Weight loss surgery is more effective than dieting to reduce brain pressure that can cause blindness in patients with a neurological condition, finds a study led by the University of Birmingham and University Hospitals Birmingham NHS Foundation Trust (UHB).
Idiopathic Intracranial Hypertension (IIH) is a debilitating condition that raises pressure in the brain and can lead to chronic headaches and even permanent sight loss. The illness, which often leaves patients with a reduced quality of life, predominately affects women aged 25 to 36 and weight gain is a major risk factor of developing IIH and relapses of the disease.
Weight loss has been shown to be an effective treatment, with a reduction in body weight of between three to 15% inducing disease remission. However, maintaining weight loss is notoriously difficult, as most patients regain weight over a two to five year period.
In the first clinical trial of its kind, the research team set out to analyse whether bariatric surgery or a 12-month community weight management intervention (delivered through Weight WatchersTM) would be the most effective for reducing brain pressure in women with IIH.
The trial, supported by the National Institute for Health Research (NIHR), involved 66 women with IIH with an average age of 32 years and a body mass index (BMI) of 35 or more. Half underwent bariatric surgery, while the other half took part in Weight WatchersTM. Brain pressure was measured by lumbar puncture at the start and after 12 and 24 months.
The results, published today (April 26) in JAMA Neurology, showed that bariatric surgery was significantly more effective than community weight management, with those having had surgery seeing an average intracranial pressure reduction of 25% after 12 months.
The results also showed that the surgery group lost on average 23Kg, as compared to losing 2kg in the Weight WatchersTM group at 12 months. This difference was greater at 24 months with 24% more weight lost in the surgery group as compared to Weight WatchersTM. This was because the bariatric surgery group continued to lose more weight over time (28Kg from the start of the study to 2 years), whilst the community weight management group had regained weight lost and, on average, were only 1kg lighter than at the start of the study.
Senior author Alex Sinclair, Professor of Neurology at the University of Birmingham and Neurology lead of the Idiopathic Intracranial Hypertension Service at UHB, said:
“A link between weight and IIH has long been observed but, until now, there has been no robust evidence that weight loss can reduce brain pressure.
“We have shown that weight loss achieved through bariatric surgery is significantly more therapeutic than community weight loss management interventions both in the short and longer term to treat IIH brain pressure.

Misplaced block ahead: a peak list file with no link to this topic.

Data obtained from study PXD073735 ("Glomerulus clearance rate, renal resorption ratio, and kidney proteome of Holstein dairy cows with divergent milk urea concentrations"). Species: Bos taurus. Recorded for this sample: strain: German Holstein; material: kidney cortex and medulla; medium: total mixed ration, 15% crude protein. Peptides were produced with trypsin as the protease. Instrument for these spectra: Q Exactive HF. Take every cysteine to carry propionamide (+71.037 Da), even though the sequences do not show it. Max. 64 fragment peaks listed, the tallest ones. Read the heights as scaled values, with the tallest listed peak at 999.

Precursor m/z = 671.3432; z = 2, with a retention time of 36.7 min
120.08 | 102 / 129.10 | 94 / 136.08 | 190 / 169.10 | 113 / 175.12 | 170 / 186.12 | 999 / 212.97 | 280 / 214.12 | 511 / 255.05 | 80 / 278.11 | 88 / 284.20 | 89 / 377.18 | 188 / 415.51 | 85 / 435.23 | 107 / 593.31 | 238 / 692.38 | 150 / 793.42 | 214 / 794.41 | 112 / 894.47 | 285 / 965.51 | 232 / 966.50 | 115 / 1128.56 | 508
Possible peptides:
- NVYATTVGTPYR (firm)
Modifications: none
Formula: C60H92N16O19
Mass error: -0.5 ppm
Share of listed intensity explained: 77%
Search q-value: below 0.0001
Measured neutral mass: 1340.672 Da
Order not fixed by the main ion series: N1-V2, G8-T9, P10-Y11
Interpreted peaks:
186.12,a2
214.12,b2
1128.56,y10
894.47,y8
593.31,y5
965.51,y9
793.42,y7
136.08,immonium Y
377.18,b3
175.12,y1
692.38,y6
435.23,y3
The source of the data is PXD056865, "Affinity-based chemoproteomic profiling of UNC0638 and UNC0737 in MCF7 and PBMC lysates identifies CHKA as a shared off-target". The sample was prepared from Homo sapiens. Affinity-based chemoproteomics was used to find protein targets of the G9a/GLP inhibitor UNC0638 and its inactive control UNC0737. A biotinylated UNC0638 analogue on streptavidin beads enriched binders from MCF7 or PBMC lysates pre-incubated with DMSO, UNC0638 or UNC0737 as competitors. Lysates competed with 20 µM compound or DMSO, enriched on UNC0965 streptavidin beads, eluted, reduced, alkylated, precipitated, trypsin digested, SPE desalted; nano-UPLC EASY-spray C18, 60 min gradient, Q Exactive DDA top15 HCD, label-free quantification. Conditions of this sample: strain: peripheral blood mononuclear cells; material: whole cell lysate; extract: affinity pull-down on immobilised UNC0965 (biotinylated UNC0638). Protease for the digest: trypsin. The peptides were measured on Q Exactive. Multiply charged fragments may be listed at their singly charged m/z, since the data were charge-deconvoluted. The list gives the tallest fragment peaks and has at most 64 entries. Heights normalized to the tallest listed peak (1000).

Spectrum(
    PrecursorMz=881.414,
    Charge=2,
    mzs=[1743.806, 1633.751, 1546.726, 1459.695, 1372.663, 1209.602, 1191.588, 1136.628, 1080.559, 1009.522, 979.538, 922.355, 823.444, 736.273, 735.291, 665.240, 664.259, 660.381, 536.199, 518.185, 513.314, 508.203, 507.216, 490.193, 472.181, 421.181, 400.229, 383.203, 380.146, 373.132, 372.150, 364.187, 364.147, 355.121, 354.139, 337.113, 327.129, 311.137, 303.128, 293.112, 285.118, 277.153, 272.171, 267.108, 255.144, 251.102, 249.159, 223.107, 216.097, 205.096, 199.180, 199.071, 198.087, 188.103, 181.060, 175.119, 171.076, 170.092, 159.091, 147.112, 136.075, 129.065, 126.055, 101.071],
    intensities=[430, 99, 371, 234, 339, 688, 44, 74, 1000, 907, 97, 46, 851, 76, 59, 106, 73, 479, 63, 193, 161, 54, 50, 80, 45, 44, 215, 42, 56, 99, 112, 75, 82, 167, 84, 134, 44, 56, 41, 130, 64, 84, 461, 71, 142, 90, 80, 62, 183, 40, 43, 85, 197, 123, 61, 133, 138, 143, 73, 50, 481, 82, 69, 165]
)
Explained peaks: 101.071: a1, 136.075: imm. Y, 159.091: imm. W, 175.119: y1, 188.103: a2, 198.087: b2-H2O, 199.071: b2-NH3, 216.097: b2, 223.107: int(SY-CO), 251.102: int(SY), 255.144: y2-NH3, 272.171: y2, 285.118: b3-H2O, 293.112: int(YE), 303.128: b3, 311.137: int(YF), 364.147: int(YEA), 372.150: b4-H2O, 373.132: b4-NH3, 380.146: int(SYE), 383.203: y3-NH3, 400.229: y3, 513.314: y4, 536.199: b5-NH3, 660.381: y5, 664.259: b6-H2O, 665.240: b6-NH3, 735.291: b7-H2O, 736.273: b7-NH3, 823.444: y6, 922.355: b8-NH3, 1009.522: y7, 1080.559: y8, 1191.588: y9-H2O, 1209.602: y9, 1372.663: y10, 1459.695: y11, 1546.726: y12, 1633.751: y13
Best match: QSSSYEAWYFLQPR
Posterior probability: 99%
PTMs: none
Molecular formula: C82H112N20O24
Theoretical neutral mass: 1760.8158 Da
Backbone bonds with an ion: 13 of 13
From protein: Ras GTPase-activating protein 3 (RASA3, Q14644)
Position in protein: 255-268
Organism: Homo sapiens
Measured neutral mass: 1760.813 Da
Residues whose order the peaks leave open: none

“Whilst we recognise that bariatric surgery may not be an appropriate approach for all patients with IIH and increased weight, it is important to now have the evidence that a surgical approach can lead to significant sustained disease remission.”
First author Miss Susan Mollan, Director of Ophthalmic Research at UHB, added: “We hope that as a consequence of this research, current NHS and NICE guidance can change to include bariatric surgery as a treatment for women with IIH and a BMI greater than 35 when appropriate and in line with the patient’s best interests and wishes.
“Weight stigma is a major barrier to patient care in IIH. We also hope this research will prompt discussion and education around weight management to ensure this sensitive topic is approached with care and dignity.”
Co-author James Mitchell, Lecturer in Neurology at the University of Birmingham, added: “Weight regain is often driven by biology rather than willpower, and obesity is a chronic relapsing disease that requires lifelong treatment. Therefore, it’s essential that patients are given appropriate support to achieve weight loss and further work is done to ensure they have good access to weight management services.”
For more information, please contact Emma McKinney, Communications Manager, University of Birmingham: email firstname.lastname@example.org or call +44 7815607157. Alternatively, contact the Press Office out of hours on +44 (0)7789 921165.
Notes to Editors
Mollan et al (April, 2021). ‘Bariatric surgery versus community weight management intervention for the treatment of idiopathic intracranial hypertension (IIH:WT): A randomized clinincal trial.’ JAMA Neurology. DOI: 10.1001/jamanerol.2021.0659
The University of Birmingham is ranked amongst the world’s top 100 institutions, and its work brings people from across the world to Birmingham, including researchers and teachers and more than 6,500 international students from nearly 150 countries.
The National Institute for Health Research (NIHR) is the nation’s largest funder of health and care research. The NIHR:
– Funds, supports and delivers high quality research that benefits the NHS, public health and social care
– Engages and involves patients, carers and the public in order to improve the reach, quality and impact of research
– Attracts, trains and supports the best researchers to tackle the complex health and care challenges of the future
– Invests in world-class infrastructure and a skilled delivery workforce to translate discoveries into improved treatments and services
– Partners with other public funders, charities and industry to maximise the value of research to patients and the economy
– The NIHR was established in 2006 to improve the health and wealth of the nation through research, and is funded by the Department of Health and Social Care. In addition to its national role, the NIHR supports applied health research for the direct and primary benefit of people in low- and middle-income countries, using UK aid from the UK government.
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